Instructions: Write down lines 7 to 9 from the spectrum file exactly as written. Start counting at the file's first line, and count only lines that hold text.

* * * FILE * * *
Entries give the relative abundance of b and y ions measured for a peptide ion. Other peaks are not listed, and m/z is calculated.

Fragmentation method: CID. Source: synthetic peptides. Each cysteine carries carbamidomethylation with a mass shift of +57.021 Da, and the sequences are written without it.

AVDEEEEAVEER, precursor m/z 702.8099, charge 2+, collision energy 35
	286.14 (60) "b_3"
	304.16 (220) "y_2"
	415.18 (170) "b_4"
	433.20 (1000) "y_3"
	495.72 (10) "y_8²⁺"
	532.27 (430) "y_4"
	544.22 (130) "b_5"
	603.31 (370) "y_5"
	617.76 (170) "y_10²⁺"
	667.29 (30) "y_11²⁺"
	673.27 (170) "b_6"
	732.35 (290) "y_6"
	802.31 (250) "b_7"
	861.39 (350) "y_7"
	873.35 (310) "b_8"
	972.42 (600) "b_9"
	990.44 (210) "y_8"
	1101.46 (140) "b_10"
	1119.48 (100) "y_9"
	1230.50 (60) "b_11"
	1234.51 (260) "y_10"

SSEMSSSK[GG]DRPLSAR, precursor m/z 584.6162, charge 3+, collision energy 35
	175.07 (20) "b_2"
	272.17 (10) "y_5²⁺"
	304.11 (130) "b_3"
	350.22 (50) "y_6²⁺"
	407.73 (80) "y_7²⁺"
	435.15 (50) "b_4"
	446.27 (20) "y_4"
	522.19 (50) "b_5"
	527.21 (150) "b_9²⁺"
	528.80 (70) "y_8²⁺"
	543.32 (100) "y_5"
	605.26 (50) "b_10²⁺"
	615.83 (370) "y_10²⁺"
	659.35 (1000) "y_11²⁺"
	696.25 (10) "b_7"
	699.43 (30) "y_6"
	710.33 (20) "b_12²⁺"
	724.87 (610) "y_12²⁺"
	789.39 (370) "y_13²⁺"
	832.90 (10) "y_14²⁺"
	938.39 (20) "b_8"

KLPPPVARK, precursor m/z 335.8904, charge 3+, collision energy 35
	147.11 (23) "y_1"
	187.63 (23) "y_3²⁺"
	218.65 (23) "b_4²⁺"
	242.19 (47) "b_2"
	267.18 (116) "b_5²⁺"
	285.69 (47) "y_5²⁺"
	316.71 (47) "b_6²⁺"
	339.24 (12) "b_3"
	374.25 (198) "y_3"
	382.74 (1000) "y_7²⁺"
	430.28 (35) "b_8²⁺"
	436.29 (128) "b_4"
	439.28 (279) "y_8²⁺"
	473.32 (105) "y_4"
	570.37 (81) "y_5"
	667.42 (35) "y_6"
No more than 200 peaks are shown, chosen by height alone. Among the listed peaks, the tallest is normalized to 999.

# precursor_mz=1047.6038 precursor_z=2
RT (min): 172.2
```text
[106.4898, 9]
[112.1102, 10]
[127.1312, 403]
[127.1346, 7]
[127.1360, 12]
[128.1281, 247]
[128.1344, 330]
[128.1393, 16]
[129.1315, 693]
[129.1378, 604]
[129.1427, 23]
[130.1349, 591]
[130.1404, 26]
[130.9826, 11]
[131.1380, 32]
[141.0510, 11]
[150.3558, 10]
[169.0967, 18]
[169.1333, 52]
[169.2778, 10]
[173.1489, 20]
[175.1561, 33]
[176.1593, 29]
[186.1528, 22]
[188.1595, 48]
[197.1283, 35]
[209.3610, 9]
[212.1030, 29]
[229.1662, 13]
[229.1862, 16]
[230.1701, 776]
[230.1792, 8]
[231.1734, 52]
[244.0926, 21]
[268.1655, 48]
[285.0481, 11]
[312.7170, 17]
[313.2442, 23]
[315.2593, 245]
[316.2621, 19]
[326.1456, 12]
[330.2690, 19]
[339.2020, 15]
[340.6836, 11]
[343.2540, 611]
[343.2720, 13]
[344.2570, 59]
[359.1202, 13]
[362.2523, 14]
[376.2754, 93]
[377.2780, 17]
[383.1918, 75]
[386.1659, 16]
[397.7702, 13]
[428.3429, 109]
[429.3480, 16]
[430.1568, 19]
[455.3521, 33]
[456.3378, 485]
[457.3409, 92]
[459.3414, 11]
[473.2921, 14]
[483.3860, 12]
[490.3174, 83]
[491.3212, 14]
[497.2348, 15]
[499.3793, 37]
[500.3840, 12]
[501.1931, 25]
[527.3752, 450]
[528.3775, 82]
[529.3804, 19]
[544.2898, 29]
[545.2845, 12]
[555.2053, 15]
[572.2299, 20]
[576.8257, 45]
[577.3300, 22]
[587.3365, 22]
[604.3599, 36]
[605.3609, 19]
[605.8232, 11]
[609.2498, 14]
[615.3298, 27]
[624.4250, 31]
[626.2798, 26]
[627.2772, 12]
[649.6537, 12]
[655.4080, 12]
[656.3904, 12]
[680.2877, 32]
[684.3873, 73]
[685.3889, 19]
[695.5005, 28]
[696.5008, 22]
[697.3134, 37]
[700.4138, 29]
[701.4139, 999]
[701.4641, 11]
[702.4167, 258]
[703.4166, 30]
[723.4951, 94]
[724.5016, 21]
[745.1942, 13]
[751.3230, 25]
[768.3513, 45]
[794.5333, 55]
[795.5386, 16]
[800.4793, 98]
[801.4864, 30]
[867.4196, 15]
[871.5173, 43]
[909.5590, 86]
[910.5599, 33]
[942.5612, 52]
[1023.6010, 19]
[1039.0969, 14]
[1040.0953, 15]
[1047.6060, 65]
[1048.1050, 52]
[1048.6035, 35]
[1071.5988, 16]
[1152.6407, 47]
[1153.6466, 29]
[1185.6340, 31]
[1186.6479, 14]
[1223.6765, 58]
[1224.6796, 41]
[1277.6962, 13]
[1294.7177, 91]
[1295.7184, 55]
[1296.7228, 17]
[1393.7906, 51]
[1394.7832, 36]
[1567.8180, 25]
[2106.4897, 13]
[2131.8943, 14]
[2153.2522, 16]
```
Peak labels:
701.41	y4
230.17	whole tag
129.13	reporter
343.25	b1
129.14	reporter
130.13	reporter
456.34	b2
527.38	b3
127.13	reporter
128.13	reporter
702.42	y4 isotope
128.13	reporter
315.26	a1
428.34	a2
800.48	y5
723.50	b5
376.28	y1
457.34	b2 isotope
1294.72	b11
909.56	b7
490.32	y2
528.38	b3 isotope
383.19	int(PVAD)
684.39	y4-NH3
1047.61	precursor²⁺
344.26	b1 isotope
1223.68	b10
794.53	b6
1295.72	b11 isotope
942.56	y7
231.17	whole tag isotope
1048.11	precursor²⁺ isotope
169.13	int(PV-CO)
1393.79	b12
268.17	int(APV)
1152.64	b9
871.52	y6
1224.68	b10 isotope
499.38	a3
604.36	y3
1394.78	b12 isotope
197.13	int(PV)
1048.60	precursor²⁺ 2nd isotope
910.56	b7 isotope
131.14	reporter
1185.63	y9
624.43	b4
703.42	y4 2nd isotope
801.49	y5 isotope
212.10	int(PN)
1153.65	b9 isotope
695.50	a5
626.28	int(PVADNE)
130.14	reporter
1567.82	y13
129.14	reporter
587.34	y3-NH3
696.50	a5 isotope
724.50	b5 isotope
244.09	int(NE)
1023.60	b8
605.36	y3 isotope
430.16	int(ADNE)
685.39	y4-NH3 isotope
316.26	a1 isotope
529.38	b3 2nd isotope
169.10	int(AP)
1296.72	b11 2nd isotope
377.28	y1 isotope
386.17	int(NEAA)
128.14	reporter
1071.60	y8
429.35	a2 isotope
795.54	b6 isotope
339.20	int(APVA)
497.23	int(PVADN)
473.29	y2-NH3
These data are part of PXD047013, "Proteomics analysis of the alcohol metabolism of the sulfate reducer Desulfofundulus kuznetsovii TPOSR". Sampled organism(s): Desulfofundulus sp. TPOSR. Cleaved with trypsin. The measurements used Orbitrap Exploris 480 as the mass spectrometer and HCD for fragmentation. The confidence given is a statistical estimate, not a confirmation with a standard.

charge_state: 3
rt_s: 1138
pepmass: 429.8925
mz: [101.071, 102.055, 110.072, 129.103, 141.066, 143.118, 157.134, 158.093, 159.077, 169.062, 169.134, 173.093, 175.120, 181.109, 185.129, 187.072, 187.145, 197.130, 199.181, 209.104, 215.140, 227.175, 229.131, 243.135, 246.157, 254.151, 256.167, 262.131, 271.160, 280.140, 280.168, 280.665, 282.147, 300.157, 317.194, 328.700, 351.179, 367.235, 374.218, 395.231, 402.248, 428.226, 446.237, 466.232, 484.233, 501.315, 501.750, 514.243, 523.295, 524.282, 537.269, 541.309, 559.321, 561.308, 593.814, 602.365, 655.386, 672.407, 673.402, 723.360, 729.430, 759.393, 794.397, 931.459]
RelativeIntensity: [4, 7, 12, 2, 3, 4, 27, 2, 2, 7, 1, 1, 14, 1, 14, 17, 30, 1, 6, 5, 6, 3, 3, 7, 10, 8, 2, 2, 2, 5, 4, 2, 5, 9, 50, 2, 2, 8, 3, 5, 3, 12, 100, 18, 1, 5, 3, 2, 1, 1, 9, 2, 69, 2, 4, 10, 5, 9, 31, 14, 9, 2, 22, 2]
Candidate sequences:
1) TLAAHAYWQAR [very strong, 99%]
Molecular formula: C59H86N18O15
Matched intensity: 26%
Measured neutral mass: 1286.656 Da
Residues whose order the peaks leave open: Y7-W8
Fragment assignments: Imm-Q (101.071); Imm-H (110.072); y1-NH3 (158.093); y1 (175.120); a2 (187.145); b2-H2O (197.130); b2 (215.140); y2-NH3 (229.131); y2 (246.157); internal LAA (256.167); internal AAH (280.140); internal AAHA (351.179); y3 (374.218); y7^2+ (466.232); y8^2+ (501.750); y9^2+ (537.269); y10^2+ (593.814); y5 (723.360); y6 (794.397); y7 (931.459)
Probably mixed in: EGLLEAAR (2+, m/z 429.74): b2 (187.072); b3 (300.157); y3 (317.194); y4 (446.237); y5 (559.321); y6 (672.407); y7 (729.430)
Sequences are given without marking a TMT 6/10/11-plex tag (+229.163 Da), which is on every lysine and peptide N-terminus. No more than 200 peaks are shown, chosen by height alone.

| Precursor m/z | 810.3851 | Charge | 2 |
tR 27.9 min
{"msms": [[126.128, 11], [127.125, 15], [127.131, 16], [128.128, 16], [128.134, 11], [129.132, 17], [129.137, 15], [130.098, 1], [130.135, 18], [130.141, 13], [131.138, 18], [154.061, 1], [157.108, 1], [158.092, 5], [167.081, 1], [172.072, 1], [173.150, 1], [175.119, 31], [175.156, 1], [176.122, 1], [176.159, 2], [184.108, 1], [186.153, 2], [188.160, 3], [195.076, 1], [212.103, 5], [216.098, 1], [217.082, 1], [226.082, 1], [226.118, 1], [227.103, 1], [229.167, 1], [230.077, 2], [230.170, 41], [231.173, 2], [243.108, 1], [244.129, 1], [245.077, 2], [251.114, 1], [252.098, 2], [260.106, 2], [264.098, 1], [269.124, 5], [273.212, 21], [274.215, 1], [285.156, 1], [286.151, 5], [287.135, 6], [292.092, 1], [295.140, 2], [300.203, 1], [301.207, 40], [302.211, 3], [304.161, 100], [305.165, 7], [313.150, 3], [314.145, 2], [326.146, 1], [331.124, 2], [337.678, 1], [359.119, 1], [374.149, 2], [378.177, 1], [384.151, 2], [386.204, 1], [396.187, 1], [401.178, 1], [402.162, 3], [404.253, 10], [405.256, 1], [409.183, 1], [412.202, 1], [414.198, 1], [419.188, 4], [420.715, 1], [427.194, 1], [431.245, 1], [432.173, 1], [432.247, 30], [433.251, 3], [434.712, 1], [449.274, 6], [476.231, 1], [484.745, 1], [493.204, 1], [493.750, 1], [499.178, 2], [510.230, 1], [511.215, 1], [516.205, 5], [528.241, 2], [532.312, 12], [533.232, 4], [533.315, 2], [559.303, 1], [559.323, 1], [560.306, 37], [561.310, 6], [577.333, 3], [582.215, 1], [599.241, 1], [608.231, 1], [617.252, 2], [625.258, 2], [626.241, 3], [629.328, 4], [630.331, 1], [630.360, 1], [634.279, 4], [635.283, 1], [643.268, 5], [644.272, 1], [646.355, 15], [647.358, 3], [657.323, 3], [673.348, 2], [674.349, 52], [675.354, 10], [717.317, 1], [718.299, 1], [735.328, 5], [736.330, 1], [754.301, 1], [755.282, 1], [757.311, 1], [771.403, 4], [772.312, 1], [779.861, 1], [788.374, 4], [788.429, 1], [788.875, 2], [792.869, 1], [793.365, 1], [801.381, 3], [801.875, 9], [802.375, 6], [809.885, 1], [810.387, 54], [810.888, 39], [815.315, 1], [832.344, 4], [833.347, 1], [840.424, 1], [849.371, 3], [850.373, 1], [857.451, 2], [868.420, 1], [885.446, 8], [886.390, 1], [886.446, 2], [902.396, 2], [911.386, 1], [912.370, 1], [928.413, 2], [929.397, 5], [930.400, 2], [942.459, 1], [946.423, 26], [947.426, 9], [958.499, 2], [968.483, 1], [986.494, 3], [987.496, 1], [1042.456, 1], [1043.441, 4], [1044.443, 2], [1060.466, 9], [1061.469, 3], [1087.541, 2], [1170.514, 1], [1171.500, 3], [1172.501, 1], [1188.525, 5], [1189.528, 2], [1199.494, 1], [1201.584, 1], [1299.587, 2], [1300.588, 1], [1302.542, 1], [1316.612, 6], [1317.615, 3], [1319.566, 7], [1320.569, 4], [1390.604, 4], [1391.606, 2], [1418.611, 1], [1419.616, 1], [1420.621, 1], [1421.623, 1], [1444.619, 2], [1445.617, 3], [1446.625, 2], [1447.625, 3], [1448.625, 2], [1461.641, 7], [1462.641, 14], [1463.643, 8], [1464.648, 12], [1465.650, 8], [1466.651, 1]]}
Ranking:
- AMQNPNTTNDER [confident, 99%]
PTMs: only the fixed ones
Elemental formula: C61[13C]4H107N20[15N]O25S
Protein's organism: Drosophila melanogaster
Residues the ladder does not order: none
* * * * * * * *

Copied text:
	433.20 (1000) "y_3"
	495.72 (10) "y_8²⁺"
	532.27 (430) "y_4"